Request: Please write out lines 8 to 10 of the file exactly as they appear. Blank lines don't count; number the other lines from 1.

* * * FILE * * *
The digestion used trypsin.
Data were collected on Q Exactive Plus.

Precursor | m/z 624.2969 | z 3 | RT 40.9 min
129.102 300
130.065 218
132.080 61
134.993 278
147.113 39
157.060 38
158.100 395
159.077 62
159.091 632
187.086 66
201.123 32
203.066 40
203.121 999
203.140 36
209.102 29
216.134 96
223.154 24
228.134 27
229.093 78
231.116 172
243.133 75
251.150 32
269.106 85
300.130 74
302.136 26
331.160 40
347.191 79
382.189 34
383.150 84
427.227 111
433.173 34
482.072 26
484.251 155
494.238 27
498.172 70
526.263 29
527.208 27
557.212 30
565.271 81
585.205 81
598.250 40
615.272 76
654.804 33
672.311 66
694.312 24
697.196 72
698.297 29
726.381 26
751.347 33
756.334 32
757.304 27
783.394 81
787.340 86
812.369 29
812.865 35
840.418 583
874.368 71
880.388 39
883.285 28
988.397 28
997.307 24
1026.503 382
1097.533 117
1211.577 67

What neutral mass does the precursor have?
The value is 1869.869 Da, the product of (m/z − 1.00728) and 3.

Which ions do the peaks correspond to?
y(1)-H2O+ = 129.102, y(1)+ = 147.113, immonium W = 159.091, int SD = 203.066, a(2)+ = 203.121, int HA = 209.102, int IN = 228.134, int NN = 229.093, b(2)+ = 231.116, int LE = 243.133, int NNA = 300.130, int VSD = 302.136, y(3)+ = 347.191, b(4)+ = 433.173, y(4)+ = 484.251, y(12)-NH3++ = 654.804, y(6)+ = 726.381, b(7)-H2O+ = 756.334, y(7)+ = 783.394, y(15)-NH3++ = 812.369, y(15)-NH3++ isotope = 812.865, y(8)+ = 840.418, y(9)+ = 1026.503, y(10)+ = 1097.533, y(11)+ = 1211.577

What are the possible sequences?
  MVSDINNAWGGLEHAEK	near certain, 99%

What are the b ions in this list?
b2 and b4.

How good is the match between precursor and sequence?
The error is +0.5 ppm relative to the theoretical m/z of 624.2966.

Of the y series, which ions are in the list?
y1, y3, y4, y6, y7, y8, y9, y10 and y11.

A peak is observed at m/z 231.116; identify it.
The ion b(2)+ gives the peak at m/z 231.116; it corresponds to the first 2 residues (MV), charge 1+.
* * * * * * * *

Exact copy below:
147.113 39
157.060 38
158.100 395